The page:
Payday Senior Labor Reporter Mike Elk traveled to the Southern Workers Assembly School in Atlanta to file the following dispatch for the Guardian:
“Can unions rebuild the labor movement in the U.S. South?”
By Mike Elk
Seated around a table in the dimly lit auditorium of Atlanta-based non-profit Project South last weekend, two dozen union activists of all ages and races were trying to solve a problem – one that has vexed the southern states for a generation.
Longshoremen from South Carolina, nurses from Florida, campus workers from Tennessee, public workers employees from North Carolina, and fast food workers had gathered to discuss one issue: how could these members of the Southern Workers Assembly help a fellow union attempt to unionize a company scattered at dozens of locations across the south? It’s a growing problem for unions, and one their opponents are determined to make sure doesn’t get any easier.
As the US economy – and particularly manufacturing – continues to expand in the south with the relocation of the auto industry, unions see big opportunities to recruit workers into the labor movement. However, they find themselves stymied by anti-union intimidation campaigns backed by big money that often include firing, intimidation and threats of plant closures if workers unionize.
With that in mind, the first question posed to the group was one that union organizers across the south find themselves asking: how would they identify workers interested in getting to join a union at a particular company, and make them comfortable enough to get involved in union organizing?
Many workers in the room suggest that they print union flyers and handbill the plant to gather contact information of sympathetic workers. However, some in the group worried that by targeting the company directly, they could scare potential supporters away. Then, a 20-year-old fast food worker named Sha Drummond raised his hand.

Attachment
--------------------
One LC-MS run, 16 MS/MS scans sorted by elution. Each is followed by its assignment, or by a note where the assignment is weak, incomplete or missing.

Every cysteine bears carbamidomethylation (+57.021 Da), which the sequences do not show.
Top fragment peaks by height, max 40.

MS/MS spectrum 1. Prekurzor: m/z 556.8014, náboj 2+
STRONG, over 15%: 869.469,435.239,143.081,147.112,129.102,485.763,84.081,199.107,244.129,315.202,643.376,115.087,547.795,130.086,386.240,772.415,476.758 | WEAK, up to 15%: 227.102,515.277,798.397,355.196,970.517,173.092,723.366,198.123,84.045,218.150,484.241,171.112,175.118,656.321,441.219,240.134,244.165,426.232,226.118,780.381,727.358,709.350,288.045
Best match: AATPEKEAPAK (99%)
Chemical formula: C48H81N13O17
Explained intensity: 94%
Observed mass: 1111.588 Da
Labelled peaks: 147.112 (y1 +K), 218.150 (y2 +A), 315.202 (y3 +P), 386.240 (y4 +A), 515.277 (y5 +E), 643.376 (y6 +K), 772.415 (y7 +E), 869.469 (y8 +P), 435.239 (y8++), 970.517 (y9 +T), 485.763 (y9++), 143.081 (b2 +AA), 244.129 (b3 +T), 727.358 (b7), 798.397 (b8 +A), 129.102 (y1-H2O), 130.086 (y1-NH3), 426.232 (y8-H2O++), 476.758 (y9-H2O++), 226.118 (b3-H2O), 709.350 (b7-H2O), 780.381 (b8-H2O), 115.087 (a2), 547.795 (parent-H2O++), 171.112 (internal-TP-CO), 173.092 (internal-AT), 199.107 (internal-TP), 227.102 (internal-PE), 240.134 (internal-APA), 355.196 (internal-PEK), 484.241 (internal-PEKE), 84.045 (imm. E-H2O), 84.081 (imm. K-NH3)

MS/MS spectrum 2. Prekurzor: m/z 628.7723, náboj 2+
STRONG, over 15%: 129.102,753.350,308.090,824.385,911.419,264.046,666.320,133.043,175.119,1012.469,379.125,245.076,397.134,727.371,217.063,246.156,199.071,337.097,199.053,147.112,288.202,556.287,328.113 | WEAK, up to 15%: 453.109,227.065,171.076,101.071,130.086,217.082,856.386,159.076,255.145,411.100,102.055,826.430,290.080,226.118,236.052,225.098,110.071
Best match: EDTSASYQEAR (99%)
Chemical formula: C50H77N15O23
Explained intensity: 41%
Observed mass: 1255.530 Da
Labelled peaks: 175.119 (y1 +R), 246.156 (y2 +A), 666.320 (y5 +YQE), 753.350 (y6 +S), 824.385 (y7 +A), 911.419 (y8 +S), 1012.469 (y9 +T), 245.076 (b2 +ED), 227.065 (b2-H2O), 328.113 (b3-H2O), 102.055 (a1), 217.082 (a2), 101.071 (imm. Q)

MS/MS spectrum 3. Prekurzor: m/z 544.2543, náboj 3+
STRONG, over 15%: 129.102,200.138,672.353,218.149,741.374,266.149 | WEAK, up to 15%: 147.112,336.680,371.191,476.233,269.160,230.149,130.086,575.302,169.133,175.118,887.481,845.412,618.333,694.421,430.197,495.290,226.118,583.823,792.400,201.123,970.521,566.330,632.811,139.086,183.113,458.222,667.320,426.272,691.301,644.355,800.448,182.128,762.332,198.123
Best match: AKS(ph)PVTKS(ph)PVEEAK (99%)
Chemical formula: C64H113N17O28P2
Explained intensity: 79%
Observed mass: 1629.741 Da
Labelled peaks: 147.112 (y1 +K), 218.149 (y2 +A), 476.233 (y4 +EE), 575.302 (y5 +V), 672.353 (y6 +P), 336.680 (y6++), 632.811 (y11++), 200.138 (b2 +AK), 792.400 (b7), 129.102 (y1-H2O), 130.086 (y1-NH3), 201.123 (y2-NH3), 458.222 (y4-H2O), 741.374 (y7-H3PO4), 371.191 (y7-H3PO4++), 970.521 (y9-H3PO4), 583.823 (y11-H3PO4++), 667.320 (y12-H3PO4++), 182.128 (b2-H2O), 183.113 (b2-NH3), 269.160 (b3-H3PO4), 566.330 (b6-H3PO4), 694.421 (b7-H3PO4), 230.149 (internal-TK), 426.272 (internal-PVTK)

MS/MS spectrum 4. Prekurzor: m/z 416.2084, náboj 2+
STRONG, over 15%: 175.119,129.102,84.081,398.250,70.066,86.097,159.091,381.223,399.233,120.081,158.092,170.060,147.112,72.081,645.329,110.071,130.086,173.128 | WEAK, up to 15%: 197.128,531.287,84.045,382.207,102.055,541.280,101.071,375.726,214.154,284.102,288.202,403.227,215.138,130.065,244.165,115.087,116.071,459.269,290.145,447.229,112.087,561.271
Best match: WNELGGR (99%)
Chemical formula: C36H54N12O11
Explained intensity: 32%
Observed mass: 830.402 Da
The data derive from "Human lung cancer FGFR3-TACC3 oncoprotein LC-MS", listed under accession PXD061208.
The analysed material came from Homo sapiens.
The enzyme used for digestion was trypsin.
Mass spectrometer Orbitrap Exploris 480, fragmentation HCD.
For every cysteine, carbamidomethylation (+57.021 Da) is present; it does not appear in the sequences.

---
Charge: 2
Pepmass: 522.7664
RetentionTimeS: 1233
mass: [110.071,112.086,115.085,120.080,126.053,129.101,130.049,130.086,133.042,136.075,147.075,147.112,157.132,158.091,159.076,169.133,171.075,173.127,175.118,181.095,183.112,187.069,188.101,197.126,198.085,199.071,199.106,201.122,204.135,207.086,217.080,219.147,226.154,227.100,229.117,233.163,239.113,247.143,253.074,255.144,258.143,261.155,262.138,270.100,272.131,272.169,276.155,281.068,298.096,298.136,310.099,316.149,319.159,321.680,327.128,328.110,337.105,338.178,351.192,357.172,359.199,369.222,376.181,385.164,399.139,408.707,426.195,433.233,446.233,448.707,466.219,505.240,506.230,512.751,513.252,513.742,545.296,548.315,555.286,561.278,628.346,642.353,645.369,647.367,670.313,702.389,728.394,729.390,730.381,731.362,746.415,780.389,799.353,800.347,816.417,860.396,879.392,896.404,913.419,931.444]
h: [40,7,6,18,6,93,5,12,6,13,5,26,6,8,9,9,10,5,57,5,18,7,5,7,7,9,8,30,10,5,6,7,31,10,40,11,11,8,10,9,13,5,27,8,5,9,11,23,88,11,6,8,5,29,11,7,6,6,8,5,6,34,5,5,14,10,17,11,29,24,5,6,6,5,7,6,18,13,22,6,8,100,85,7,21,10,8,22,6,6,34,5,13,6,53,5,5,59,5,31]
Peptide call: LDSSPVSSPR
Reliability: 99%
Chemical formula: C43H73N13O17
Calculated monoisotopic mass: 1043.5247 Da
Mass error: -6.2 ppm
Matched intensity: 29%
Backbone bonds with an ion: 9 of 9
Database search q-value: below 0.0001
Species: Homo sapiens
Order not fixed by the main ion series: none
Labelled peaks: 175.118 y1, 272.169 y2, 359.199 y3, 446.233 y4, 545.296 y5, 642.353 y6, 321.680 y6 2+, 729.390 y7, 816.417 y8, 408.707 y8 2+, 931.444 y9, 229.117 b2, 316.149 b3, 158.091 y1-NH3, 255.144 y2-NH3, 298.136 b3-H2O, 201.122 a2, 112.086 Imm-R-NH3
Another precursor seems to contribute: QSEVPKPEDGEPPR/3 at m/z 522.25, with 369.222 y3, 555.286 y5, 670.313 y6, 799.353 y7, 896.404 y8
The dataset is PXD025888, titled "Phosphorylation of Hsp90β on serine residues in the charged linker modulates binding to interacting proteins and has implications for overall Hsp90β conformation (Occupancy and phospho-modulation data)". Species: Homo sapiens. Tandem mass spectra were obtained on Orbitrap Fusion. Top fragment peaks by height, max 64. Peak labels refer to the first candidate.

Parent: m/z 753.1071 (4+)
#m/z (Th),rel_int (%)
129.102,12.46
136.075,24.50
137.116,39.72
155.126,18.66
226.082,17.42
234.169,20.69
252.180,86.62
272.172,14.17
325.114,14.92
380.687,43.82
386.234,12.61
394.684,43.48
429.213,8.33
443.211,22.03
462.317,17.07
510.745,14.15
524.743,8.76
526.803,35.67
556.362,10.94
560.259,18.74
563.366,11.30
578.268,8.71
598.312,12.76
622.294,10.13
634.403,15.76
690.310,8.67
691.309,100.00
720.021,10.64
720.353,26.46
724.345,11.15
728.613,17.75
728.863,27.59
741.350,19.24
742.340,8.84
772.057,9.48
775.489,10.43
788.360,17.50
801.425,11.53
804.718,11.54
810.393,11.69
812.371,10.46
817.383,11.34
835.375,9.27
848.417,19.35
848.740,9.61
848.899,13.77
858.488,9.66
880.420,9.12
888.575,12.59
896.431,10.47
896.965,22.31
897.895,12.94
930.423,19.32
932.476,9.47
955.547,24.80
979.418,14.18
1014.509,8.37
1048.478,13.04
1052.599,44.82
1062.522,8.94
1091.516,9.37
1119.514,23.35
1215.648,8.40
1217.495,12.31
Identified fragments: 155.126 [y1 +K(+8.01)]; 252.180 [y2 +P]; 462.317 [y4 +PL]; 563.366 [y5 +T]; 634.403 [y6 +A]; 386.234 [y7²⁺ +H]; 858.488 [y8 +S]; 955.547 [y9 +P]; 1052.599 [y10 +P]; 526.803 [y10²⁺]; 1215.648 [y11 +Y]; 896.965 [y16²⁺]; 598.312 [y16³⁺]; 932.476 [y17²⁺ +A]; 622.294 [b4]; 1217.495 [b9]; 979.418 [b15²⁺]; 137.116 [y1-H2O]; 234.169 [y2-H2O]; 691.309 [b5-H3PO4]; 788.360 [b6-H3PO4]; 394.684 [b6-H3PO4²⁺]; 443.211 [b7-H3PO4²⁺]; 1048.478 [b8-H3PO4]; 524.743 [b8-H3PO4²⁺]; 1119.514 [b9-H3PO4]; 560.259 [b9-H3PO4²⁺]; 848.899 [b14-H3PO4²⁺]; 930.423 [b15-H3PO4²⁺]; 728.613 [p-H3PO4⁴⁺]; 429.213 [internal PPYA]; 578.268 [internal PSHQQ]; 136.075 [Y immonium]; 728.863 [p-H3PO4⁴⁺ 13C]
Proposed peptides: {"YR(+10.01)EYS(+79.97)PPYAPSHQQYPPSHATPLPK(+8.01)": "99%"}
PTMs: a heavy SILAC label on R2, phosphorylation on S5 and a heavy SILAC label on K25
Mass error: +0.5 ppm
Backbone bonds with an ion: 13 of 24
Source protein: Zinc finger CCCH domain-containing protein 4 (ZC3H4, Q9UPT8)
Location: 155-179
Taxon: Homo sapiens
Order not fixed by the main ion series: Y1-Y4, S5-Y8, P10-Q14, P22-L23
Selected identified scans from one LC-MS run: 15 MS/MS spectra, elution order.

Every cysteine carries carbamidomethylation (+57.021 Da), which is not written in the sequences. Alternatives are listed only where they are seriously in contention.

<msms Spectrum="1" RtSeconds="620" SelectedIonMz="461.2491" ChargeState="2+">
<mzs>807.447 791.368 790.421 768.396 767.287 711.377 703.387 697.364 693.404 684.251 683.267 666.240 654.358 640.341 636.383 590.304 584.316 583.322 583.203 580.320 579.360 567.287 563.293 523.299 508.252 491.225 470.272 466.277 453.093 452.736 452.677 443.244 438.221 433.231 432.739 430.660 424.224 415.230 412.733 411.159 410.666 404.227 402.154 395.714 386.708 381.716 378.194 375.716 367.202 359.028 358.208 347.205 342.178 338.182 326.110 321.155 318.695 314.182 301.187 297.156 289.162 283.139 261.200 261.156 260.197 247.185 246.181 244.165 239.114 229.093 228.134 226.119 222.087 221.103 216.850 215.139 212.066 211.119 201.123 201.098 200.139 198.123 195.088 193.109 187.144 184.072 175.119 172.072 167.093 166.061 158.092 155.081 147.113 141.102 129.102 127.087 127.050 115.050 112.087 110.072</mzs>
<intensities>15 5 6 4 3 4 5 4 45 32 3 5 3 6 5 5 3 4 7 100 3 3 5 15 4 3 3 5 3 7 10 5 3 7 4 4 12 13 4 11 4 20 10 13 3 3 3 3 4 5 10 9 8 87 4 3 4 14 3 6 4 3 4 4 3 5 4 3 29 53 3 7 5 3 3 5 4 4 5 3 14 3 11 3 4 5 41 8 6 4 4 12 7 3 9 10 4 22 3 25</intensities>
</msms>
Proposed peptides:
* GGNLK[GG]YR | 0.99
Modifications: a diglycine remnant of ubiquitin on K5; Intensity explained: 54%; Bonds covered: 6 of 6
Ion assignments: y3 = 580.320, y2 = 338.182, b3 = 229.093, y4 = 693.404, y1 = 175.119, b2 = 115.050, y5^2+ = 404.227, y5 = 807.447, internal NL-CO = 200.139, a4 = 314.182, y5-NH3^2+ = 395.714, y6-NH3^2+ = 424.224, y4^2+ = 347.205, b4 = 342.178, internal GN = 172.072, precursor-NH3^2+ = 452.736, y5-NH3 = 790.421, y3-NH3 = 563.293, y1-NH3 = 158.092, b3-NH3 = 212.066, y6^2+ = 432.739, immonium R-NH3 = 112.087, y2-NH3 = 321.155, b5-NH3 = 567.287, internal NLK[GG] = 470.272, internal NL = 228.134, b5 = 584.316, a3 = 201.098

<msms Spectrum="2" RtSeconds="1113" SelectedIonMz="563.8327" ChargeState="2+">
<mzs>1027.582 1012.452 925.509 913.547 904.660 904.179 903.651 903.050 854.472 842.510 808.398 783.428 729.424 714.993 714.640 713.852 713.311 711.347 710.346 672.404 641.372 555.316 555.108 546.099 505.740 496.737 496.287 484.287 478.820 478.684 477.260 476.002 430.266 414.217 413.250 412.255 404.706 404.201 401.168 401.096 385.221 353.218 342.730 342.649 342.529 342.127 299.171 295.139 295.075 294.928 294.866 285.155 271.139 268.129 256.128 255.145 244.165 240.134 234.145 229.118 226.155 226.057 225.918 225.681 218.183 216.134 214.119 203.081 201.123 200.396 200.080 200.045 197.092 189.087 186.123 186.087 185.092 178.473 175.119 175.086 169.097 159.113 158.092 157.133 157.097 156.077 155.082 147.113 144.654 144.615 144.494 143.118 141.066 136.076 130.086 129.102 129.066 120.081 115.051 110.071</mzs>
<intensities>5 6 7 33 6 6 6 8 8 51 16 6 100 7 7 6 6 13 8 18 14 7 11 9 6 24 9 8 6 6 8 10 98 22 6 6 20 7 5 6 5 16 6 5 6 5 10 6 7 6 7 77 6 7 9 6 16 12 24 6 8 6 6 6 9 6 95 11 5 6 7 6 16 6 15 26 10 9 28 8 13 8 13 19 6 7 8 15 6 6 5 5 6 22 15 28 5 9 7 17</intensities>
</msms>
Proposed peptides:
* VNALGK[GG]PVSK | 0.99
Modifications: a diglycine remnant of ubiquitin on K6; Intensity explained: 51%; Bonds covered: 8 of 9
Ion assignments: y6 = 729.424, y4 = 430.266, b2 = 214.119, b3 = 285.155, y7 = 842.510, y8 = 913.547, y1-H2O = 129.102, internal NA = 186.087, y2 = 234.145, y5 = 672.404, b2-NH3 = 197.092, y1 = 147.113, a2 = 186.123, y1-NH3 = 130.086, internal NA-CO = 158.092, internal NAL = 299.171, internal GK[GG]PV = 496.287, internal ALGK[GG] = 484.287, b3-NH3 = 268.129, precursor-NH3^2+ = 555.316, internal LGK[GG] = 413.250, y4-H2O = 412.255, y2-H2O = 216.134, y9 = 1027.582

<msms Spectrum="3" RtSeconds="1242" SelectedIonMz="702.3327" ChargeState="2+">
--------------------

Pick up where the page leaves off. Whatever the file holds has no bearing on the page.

Drummond is new to the labor movement. A little more than a year ago, he was inspired to get involved in the Fight for $15 campaign to raise hourly wages for fast food workers after he saw some union organizers kicked out of a fast food restaurant where he worked in Richmond, Virginia. He has already helped organize several strikes and learned a tremendous amount about organizing through taking action.
“We typically throw an event or house party and invite everyone,” said Drummond. “We just don’t invite people who work there, but we invite everyone in the community so that people know they have a lot of support. They know that people have their back.”
Donald Quick, a longtime veteran of the North Carolina Public Service Workers Union UE Local 150, quickly suggested that perhaps they could use social media to identify workers to invite to the event. While Drummond and Quick are separated by many years, they have one thing in common: they are both part of unions that lack traditional collective bargaining rights, and they are willing to think outside of the box about how to organize in the south.
Inspired by the energy of the Fight for $15 movement and the growing labor movement, workers involved in the Southern Workers Assembly are attempting to a build the groundwork for a network to inspire a mass movement of an uprising by non-union workers across the south.
However, instead of focusing on winning one intensive campaign at a high-profile employer such as Boeing or Nissan, the assembly is instead focused on building a network of smaller minority unions that lack collective bargaining to create a groundswell of union support.
“Having a union doesn’t mean you have to have a majority of workers or a union contract,” said veteran union organizer Saladin Muhammad, co-founder of the Southern Workers Assembly. “A union exists whenever workers come together to form an organization to build power.”
At the outset of the American labor movement, before the passage of the National Labor Relations Act in 1935, minority unions were quite common. Small groups of workers would often band together to put pressure on the boss. They would work the company’s internal handbooks and grievance procedures, rally community and political support to put pressure on employers, engage in shop floor disobedience and, if all else failed, go out on strike to stick it to the boss.